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Discussion Starter · #1 ·
Hey all,

Just recently re-geared the Jeep. I'm having some issues so I would like to go through and check that everything is up to spec.
As the title says, particularly the torque to turn the rear pinion. Currently everything is buttoned up in the rear and I'm driving. Here's my question:
After removing the rear driveshaft; Can I put my Inch Pound torque wrench on the pinion nut with the flange and pinion seal in place and get an accurate torque measurement? I know this is done during setup without the seal in place. My concern is how much friction does the seal apply to the pinion shaft, affecting the torque to turn?
I'm just trying to avoid damaging a seal and having to replace it if I can.
Thanks in advance, let me know if you need more info.
 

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Your rotating torque is measured before axles and oil are added. Would the seal drag enough to affect torque first assembling--quite possibly. That's why its checked before installing a seal. If you are carefull you might just get the seal out without damaging it. Not hard to do. Its also possible that a greased up seal wouldn't drag enough to measure the added resistance but would not be worth the risk. Try it both ways. Experiment. That seal just isn't a big ticket item.
 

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Discussion Starter · #3 ·
Your rotating torque is measured before axles and oil are added. Would the seal drag enough to affect torque first assembling--quite possibly. That's why its checked before installing a seal. If you are carefull you might just get the seal out without damaging it. Not hard to do. Its also possible that a greased up seal wouldn't drag enough to measure the added resistance but would not be worth the risk. Try it both ways. Experiment. That seal just isn't a big ticket item.
OK got it. My big worries were damaging the seal and untorquing the pinion nut, I should have added that as well as my intention to pull the axle shafts and carrier and drain the diff. Mainly because I don't have an extra crush sleeve and other spare parts handy at the moment. I just want to go over what I'm able to without making the rig totally non op.
Thanks for your input, I appreciate it.
 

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You can "cheat" a little bit if you over crush the sleeve---Install a "shim" on one end of the spacer. OR-- hammer the bulge out of the crush--works but not a great idea.
 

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The Dana service manual says to account for 3 in-lbs of additional rotational torque when the seal is installed.

I don't know all the details of your install so I'll just make a few key statements.

Depending on how many miles you drove the Jeep the initial preload may be gone already. This assumes you installed all new bearings. If you do take it all apart to check the torque to rotate I would mainly be checking that 1. there isn't too much resistance, 2. that you have some kind of preload remaining. The most common issue is that the preload was set too low and the yoke just spins freely by hand.

Hopefully you kept notes on your setup. Here is a few specs that you should have been within during your install.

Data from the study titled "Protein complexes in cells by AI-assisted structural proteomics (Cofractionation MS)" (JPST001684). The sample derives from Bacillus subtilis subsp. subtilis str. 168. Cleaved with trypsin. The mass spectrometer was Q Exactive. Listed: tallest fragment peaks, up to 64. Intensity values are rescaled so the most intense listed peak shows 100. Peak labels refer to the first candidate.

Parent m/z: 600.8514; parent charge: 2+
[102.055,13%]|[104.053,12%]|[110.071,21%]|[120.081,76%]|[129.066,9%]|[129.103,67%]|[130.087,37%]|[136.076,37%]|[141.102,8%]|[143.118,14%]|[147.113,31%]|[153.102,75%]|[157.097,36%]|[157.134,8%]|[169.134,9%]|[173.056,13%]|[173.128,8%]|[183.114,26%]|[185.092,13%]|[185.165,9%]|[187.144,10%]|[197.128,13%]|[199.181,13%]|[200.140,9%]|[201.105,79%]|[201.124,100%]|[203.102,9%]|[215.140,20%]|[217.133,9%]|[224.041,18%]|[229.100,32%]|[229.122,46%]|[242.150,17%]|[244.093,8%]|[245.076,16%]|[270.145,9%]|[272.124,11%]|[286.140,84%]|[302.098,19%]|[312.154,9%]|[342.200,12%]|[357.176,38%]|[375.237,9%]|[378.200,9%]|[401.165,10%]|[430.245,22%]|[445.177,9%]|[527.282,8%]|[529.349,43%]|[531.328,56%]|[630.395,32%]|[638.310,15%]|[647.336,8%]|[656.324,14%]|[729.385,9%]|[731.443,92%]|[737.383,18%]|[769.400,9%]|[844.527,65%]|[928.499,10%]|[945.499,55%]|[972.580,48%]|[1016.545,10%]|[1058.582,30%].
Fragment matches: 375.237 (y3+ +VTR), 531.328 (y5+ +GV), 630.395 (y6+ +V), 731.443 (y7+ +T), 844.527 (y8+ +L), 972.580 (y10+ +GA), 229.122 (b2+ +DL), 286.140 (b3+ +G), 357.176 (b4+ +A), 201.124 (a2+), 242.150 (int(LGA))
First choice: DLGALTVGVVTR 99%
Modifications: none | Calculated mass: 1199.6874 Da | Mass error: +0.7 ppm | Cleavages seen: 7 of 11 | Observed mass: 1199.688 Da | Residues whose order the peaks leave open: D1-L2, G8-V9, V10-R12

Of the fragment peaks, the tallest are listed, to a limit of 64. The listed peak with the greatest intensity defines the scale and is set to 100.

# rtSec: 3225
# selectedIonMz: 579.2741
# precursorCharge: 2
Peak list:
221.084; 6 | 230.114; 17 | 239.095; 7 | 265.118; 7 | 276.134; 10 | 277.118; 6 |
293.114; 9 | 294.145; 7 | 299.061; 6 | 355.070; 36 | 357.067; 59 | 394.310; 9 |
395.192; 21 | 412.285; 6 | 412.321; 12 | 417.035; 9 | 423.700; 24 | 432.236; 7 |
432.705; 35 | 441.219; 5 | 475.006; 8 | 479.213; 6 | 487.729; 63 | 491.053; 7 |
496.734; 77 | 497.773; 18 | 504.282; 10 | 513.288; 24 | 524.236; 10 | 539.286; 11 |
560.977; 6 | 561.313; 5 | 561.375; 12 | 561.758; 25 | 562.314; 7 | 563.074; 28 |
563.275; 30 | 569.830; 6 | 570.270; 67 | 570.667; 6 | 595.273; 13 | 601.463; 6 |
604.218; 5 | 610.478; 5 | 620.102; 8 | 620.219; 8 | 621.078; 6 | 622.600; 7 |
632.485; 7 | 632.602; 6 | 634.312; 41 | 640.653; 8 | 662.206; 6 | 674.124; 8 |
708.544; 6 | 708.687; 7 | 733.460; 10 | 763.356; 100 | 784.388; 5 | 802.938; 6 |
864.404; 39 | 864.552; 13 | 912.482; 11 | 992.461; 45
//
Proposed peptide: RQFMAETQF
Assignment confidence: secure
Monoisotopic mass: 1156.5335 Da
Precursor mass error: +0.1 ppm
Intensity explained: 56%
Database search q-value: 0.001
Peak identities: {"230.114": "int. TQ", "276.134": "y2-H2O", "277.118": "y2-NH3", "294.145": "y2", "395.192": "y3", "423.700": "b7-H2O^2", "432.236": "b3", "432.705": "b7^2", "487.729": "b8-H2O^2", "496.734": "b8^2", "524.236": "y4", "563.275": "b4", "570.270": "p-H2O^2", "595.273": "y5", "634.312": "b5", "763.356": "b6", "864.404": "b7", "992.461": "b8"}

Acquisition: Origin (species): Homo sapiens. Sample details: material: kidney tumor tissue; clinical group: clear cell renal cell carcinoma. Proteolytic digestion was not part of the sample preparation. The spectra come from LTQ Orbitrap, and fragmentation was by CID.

Pinion Bearing Preload (DANA 44) = 20-45 IN-LBS
If seal was installed then subtract 3 IN-LBS from reading.
Differential Bearing Preload, Add below torque to reading based on gear ratio:
2.35 - 2.72 add 10-15 IN-LBS
3.07 - 3.91 add 8-12 IN-LBS
4.10 - 4.88 add 6-8 IN-LBS
5.38 - 7.17 add 4-6 IN-LBS

What kind of issue are you having anyway?
 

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Discussion Starter · #6 ·
The Dana service manual says to account for 3 in-lbs of additional rotational torque when the seal is installed.

I don't know all the details of your install so I'll just make a few key statements.

Depending on how many miles you drove the Jeep the initial preload may be gone already. This assumes you installed all new bearings. If you do take it all apart to check the torque to rotate I would mainly be checking that 1. there isn't too much resistance, 2. that you have some kind of preload remaining. The most common issue is that the preload was set too low and the yoke just spins freely by hand.

Hopefully you kept notes on your setup. Here is a few specs that you should have been within during your install.

Pinion Bearing Preload (DANA 44) = 20-45 IN-LBS
If seal was installed then subtract 3 IN-LBS from reading.
Differential Bearing Preload, Add below torque to reading based on gear ratio:
2.35 - 2.72 add 10-15 IN-LBS
3.07 - 3.91 add 8-12 IN-LBS
4.10 - 4.88 add 6-8 IN-LBS
5.38 - 7.17 add 4-6 IN-LBS

What kind of issue are you having anyway?
This is what I needed! Thank you for that guide!
Installed 4.88s last week. 2015 JKUR. I'm getting a whine/whirr starting at 18mph through 30mph. Then it comes back at 60 to 70mph becoming a whistle at that point. This is on acceleration only, not coasting. It almost sounds like a jet engine spooling up but nowhere near as loud.
We've only done the rear end so far. There's no gearset in the front. Front axle has been stripped until I can get to that.
Yesterday I yanked the axle shafts and drained the diff. No metal chunks of any sort. Just metal dust accumulated on the magnet. From what I read up, that's ok.
So I rechecked the torque to turn the pinion and I'm getting about 25 inch pounds. That seams pretty low given that I left the seal and yoke in place and didn't pull the carrier/differential out when I took the reading. However you did mention that the preload may drop after having driven for a bit. The new gear set has about 520 miles on it now so I just got past the break-in period.